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Justice Quotes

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Justice, sir, is the great interest of man on earth. It is the ligament which holds civilized beings and civilized nations together. See quote detail

Justice, when equal scales she holds, is blind; nor cruelty, nor mercy, change her mind; when some escape for that which others die, mercy to those to these is cruelty.

Let justice be done, though the heavens fall.

Man is corrupt; and therefore his best chance to attain justice and freedom lies in keeping the hands of ambitious men from that power which invites corruption. See quote detail

Man is unjust, but God is just; and finally justice triumphs.

Mankind are always found prodigal both of blood and treasure in the maintenance of public justice.

Men are not hanged for stealing horses, but that horses may not be stolen.

Ne'er of the living can the living judge - too blind the affection, or too fresh the grudge.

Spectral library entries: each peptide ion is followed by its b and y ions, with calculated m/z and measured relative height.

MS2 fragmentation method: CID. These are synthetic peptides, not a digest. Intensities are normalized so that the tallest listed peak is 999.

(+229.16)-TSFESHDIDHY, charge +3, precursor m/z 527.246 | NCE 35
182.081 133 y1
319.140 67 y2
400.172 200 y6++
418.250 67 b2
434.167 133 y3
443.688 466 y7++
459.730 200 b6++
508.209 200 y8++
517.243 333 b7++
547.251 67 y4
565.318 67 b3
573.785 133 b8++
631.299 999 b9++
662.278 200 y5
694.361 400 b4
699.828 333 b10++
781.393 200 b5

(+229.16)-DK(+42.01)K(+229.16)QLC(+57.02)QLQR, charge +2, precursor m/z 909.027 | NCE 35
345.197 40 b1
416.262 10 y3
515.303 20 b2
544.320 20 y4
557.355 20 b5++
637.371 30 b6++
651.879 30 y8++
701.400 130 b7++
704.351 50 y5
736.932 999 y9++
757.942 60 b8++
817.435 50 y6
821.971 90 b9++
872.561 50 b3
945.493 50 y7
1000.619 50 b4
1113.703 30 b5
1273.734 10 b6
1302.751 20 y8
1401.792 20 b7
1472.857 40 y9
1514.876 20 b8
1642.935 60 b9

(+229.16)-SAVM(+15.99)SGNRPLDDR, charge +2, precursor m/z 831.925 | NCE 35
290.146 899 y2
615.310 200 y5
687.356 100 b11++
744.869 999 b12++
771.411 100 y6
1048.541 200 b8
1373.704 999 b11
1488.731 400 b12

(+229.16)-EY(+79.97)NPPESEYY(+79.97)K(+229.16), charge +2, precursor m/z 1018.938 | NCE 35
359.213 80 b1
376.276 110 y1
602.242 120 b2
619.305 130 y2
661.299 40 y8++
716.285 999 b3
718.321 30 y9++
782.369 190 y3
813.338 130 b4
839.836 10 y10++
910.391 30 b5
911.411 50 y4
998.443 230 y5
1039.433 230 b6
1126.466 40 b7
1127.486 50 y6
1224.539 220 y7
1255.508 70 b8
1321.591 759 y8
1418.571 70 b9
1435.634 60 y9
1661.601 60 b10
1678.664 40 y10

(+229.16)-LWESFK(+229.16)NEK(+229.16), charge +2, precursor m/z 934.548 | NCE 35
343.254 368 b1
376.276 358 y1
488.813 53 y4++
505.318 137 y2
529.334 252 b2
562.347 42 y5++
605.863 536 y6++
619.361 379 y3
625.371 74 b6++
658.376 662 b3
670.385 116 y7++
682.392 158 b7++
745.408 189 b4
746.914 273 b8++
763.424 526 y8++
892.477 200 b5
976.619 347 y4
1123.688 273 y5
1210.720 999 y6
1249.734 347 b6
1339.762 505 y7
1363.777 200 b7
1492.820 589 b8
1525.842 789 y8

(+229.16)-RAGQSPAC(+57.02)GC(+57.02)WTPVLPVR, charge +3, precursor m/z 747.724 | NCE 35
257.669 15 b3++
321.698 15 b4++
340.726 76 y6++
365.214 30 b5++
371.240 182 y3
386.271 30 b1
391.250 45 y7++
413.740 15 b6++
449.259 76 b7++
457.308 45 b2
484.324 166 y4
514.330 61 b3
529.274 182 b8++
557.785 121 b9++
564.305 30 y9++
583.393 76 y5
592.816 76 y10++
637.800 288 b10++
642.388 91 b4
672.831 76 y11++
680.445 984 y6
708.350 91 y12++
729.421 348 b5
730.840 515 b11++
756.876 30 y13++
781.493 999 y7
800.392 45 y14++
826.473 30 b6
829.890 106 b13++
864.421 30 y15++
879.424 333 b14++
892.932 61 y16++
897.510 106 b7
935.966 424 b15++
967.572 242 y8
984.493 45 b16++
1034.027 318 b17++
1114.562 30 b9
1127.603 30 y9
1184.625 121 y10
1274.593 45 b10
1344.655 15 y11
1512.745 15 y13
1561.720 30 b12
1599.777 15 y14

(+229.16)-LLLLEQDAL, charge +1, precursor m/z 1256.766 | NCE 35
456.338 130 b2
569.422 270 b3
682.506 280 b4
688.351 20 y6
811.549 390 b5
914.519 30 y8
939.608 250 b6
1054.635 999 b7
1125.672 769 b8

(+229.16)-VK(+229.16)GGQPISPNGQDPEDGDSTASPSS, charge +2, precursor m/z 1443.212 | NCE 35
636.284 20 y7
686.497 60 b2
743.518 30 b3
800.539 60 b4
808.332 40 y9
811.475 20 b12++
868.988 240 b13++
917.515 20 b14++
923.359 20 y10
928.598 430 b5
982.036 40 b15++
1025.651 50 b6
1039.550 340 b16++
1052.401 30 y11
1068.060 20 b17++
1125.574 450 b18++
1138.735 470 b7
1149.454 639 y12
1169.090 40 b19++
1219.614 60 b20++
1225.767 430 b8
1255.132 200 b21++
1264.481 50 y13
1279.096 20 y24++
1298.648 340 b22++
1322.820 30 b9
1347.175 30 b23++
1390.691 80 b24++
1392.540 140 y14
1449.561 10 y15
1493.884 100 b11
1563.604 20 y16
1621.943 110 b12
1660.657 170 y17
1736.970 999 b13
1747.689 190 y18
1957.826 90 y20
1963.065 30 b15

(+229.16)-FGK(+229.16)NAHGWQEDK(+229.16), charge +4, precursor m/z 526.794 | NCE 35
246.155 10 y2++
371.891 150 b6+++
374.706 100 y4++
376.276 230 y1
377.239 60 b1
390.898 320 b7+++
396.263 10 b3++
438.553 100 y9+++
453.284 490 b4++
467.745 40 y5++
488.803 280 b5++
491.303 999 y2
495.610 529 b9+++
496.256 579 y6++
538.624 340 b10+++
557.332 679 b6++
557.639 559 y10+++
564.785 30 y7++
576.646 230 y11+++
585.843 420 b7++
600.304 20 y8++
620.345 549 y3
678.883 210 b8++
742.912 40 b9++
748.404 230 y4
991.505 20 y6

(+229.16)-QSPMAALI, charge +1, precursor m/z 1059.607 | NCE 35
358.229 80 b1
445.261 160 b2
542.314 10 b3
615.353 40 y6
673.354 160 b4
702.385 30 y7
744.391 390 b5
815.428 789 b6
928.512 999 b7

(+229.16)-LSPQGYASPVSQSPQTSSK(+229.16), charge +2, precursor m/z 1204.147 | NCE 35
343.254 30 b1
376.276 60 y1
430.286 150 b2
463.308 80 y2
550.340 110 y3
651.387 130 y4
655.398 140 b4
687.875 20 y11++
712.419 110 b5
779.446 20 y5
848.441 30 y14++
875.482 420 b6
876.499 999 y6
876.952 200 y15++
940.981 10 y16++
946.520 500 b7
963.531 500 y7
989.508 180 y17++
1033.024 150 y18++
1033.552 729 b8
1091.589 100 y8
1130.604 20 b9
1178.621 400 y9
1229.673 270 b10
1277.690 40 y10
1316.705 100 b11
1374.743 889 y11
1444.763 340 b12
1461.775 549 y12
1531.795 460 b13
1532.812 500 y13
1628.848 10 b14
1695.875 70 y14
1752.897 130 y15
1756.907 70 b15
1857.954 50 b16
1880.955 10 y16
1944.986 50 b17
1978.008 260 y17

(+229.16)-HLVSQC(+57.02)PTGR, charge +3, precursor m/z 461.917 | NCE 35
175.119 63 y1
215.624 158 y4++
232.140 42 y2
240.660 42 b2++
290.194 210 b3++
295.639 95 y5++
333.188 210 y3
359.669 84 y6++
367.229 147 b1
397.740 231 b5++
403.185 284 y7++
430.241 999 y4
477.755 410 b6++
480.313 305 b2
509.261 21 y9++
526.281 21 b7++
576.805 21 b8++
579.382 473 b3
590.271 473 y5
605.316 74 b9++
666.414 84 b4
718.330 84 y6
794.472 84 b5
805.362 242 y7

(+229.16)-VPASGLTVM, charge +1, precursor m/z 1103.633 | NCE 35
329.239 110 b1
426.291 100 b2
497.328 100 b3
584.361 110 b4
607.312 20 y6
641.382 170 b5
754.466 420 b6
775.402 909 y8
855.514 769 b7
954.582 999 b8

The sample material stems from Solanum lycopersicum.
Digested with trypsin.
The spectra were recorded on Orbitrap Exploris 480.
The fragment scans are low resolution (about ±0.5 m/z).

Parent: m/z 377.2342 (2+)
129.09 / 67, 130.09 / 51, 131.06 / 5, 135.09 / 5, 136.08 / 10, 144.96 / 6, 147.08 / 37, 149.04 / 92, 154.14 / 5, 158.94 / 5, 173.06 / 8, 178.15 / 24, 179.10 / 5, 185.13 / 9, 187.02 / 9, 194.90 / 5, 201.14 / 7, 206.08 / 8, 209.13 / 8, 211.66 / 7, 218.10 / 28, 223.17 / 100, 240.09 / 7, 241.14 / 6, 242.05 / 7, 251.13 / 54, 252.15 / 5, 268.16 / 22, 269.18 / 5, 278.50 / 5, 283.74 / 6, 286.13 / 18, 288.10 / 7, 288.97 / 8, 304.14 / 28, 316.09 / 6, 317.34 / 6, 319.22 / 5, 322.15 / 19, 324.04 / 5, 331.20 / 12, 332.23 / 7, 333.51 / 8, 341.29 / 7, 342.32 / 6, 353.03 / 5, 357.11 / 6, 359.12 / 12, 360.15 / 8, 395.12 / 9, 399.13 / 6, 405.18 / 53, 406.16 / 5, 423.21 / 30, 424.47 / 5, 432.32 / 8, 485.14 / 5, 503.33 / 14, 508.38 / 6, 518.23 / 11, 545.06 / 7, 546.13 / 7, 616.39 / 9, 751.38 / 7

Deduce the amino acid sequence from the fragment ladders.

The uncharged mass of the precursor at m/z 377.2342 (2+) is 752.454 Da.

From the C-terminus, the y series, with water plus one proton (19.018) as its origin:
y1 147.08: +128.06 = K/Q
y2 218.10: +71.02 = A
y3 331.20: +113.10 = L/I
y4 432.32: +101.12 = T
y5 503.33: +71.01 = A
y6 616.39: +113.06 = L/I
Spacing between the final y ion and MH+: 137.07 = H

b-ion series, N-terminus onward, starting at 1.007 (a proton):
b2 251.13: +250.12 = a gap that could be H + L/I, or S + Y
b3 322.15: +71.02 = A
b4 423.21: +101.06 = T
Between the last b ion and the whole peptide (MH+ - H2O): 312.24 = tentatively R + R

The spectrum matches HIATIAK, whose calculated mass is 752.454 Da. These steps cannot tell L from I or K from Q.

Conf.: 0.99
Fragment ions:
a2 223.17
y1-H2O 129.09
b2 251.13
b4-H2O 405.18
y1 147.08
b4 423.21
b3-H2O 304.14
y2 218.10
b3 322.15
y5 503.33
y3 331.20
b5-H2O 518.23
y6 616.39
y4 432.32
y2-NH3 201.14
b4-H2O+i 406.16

No obligation to justice does force a man to be cruel, or to use the sharpest sentence. A just man does justice to every man and to everything; and then, if he be also wise, he knows there is a debt of mercy and compassion due to the infirmities of man's nature; and that is to be paid; and he that is cruel and ungentle to a sinning person, and does the worst to him, is in his debt and is unjust.

Nobody is poor unless he stand in need of justice.

One man's word is no man's word; we should quietly hear both sides.

Render therefore to all their dues.

Strike if you will, but hear me.

The Court's authority - possessed of neither the purse nor the sword -ultimately rests on substantial public confidence in its moral sanctions.

The hungry judges soon the sentence sign, and wretches hang that jurymen may dine.

The just, though they hate evil, yet give men a patient hearing; hoping that they will show proofs that they are not evil.

The only way to make the mass of mankind see the beauty of justice, is by showing them, in pretty plain terms, the consequence of injustice.

The path of the just is as the shining light, that shineth more and more unto the perfect day.

The sentiment of justice is so natural, and so universally acquired by all mankind, that it seems to be independent of all law, all party, all religion.

The spirits of just men made perfect.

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